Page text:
BBC Television Centre Building, White City
DescriptionOnly four years after the end of World War 2, the BBC announced that new Television Studios were to be constructed at a 13.5 acre site (previously used for the Franco-British exhibition of 1908), 4 miles from central London, at White City within the Borough of Hammersmith and Fulham. Although many households did not have a television at the time, it was recognised that existing facilities would not have the capacity to accommodate the needs within a few short years. Unfortunately, the scarcity of building materials at this time meant that although building began in 1951, the building was not in full use until 1960, when it became the largest, and most technologically advanced television studio in the world.
Instantly recognisable buildings with innovative design meant that these studios became the hub of BBC broadcasting for decades, right up until 2013, when the site was mothballed, production having moved to other sites, including the BBC White City Broadcast Centre, less than a mile north of the Television Centre site. The site was sold, releasing much needed funds for the BBC, to Stanhope Property who sensitively redeveloped the site around the existing listed buildings, maintaining the atmosphere of the historic use of the site and providing over 1000 new homes, eating places and leisure activities. The famous statue of Helios, the Greek god of the sun, symbolises the radiation of television around the world and has been refurbished and is now central to the development as part of a fountain, which the new apartments overlook.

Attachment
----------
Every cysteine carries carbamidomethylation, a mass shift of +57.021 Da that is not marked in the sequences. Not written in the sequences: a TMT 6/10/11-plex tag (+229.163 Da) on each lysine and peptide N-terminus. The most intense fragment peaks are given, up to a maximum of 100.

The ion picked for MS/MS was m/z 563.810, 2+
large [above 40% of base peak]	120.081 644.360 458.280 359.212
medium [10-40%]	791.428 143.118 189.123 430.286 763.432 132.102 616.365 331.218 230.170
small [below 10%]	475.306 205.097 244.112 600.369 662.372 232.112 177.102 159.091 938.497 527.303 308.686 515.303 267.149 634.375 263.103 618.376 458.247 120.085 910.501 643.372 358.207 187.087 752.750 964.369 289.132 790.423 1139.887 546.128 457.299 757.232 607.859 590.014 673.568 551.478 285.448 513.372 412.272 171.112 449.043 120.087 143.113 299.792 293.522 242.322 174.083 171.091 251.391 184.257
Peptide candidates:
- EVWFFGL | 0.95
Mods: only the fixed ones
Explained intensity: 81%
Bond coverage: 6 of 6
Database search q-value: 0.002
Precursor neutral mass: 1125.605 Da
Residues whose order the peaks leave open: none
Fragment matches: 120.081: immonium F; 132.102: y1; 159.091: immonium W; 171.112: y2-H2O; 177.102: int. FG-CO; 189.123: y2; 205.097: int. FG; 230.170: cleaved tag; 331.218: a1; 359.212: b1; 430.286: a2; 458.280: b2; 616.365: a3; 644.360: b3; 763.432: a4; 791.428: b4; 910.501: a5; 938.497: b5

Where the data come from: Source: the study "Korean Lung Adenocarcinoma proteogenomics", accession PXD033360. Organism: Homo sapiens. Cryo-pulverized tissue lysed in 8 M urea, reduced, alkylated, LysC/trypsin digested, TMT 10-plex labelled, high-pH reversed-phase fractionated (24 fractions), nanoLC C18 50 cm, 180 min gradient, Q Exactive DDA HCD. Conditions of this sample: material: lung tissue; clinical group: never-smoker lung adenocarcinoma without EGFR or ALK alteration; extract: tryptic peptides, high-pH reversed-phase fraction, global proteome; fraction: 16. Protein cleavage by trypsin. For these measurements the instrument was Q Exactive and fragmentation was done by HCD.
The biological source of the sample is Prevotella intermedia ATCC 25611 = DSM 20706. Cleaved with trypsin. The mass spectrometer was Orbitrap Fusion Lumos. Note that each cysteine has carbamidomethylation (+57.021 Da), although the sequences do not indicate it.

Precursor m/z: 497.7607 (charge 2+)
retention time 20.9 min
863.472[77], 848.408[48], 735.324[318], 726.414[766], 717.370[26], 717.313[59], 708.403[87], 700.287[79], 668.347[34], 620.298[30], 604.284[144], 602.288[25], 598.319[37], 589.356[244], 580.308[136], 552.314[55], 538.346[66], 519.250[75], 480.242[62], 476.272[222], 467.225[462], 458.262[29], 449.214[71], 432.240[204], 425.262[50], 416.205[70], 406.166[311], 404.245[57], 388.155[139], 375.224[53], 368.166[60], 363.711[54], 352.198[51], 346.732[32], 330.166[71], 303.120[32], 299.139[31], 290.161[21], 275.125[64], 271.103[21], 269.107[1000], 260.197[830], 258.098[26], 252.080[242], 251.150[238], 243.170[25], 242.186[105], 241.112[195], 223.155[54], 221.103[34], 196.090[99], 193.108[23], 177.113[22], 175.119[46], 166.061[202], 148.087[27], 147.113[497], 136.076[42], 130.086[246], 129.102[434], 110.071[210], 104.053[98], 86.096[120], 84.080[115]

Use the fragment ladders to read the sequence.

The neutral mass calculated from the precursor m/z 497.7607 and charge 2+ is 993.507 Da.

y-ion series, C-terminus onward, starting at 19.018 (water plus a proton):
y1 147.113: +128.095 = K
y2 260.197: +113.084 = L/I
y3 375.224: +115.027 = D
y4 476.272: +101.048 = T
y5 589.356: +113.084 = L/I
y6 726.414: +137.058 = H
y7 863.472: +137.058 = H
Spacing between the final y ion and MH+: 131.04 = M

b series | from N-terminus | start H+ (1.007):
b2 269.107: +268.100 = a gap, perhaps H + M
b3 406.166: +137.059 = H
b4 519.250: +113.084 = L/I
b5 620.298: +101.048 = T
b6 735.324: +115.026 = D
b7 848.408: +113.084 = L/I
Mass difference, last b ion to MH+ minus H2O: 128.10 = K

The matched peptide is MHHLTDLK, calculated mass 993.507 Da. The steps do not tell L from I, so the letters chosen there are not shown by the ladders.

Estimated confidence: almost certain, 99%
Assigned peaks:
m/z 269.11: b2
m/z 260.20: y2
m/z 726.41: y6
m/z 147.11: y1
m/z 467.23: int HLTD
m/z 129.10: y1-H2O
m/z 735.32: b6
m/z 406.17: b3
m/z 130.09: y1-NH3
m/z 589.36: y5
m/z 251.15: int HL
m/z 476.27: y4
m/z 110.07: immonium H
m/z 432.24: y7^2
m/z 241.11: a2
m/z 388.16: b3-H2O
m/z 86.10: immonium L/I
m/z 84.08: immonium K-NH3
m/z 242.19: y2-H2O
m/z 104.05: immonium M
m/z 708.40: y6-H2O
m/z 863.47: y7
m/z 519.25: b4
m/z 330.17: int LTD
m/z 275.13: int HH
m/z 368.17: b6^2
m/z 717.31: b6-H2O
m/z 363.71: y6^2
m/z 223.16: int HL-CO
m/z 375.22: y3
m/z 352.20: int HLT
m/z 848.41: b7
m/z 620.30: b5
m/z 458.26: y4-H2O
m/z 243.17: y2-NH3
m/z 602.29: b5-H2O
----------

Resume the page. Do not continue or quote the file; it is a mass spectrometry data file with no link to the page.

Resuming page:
The old car park in front of the famous “doughnut” building was carefully crafted into a new area of high-quality public realm, with screening provided by numerous mature trees central to the planning consent. With leading Landscape Architect Gillespies at the realm GreenBlue Urban worked closely with P J Carey, the groundworks contractor to create large interconnected tree pits, providing adequate volumes of uncompacted "specifically designed" soil for the fine Pin Oak [Quercus palustris] trees. A tough urban tree that copes with limited periods of waterlogging, it produces fine autumn colour as the leaves turn scarlet,
StrataCells, Underground guying, Root Management and integrated Castle Tree grilles with aeration and irrigation were all carefully installed to the highest standard. Overseen with onsite supervision due to the many complex underground utilities - Shane Frost of GBU states:-
This was one of the most extensive planting trenches I had seen at that time along, the results are amazing and have radically changed the street scene.
GreenBlue are proud to have been involved in this multi award winning regeneration project - the planted trees are providing character and seasonal colour for all who live, work and play, or even just pass by this wonderful iconic building.